As the father of two teenagers, I have a secret to share. We parents think our children are our gifts to the world: brilliant, funny, talented humans, capable of anything. We also think they’re thoughtless, careless idiots who can’t remember to set an alarm or pick a wet towel up off the floor. We know our kids’ strengths and weaknesses so well — or at least we think we do — that we instinctively anticipate every mistake they might make. A big part of being a good parent is letting them screw up anyway … or, more often than we can imagine, letting them surprise us with how ready they actually are to take command of their own lives.
Is this Michael’s ploy with Eleanor? By the end of this week’s “A Girl From Arizona Part 2,” she sure seems to think so; and he does nothing to disabuse her of that notion. But when she accuses him — admiringly — of faking his nervous breakdown as a way to get her to step up and take charge, he hesitates for a second before he says, “Guilty!” Because here’s another secret about parents: Sometimes we don’t know why we make the choices we make, or why they work.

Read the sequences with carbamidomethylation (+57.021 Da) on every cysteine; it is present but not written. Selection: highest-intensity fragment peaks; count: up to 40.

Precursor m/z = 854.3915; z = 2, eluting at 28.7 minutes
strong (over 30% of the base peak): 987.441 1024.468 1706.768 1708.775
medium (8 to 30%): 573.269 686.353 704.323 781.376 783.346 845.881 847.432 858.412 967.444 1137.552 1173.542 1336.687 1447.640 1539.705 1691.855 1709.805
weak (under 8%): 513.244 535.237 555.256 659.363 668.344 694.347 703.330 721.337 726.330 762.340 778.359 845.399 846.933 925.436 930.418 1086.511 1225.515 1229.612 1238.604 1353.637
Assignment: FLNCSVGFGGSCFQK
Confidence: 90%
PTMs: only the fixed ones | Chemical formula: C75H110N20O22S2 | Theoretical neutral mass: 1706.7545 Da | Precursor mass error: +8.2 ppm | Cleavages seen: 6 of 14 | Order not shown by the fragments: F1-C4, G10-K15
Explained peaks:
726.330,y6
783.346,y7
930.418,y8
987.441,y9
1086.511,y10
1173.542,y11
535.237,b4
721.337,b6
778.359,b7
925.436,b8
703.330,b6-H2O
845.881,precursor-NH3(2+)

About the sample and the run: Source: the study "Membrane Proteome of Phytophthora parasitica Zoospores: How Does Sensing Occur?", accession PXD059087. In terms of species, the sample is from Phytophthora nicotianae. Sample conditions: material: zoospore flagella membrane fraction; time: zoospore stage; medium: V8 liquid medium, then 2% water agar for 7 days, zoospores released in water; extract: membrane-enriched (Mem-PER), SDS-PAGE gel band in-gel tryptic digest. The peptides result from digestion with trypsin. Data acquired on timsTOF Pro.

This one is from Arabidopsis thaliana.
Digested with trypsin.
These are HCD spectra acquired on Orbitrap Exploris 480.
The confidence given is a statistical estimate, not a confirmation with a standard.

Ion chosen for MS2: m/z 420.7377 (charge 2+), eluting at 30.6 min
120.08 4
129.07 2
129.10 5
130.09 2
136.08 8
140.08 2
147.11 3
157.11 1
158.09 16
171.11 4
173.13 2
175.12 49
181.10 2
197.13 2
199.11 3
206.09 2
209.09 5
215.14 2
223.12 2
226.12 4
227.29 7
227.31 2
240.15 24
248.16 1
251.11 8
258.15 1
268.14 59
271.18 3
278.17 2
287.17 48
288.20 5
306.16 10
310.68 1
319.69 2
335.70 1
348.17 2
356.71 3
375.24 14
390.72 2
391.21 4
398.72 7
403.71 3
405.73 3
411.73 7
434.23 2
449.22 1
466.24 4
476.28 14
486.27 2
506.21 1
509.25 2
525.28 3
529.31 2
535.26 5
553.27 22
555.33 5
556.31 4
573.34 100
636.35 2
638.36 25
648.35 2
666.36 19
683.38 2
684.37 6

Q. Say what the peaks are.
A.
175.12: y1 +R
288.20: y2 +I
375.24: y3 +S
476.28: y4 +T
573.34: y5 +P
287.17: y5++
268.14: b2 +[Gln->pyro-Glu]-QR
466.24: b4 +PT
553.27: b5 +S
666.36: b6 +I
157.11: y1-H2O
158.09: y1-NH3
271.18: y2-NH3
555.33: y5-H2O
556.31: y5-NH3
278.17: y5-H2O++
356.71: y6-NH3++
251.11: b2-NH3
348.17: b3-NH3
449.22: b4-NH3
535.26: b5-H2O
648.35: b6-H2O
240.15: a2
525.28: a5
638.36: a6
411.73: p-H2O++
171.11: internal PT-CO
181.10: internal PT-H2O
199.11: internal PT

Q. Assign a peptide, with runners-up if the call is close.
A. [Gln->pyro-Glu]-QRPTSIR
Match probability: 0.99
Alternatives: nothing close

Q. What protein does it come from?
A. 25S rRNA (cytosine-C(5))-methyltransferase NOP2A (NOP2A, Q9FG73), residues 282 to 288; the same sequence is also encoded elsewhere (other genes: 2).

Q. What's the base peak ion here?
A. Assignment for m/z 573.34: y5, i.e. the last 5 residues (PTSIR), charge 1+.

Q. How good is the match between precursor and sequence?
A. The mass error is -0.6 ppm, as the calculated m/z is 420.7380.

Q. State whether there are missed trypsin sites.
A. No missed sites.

Granted, the jury’s still out on whether the Michael-to-Eleanor transition is “working” per se. But she definitely rallies after a disastrous first few days as the Neighborhood’s fake architect. She started out so poorly that midway through this episode her friends stage an impromptu intervention, with Janet noting that the already marginal win-probability for their soul-saving mission has dropped since Eleanor took over. “Strictly from a mathematical standpoint, you are kind of pooching it,” Janet says, to which our Arizona gal reflexively snaps, “You’re all ungrateful ash-faces who can shove your fat grumps all the way up your snork-box.” (“Which curses are those?” Michael asks.)
The source of Eleanor’s exasperation? Well, everything really, but specifically Brent, the entitled ash-hole who was “born on third base, thinks he invented the game of baseball.” Eleanor has what she thinks are two good ideas for breaking Brent. First, she concocts a fake talk show called That Was Your Life, to see if comparing his meager accomplishments to what genuinely good people have done will help him realize he doesn’t belong in the Good Place. Then she pulls the “living nightmare” trick on him, torturing him with his own preoccupations and privilege by showering him with Perrier rain while a giant Princeton Tiger mascot and enormous golfballs and SUVs terrorize the Neighborhood.
Both gambits fail. For one thing, Brent actually thinks he was a great man. (Who else could have grown an inherited materials-supply business from $90 million in revenue to $94 million in just 18 years?) But also: The attack on the Neighborhood convinces him that the Good Place is not the Best Place, which is where he belongs. He should be in a place with a Janet who’s not so “uptight,” and is willing to wear the outfits he has her make for herself. Also, where are his guys? Where’s White Guillermo? Mexican William? Squirtman?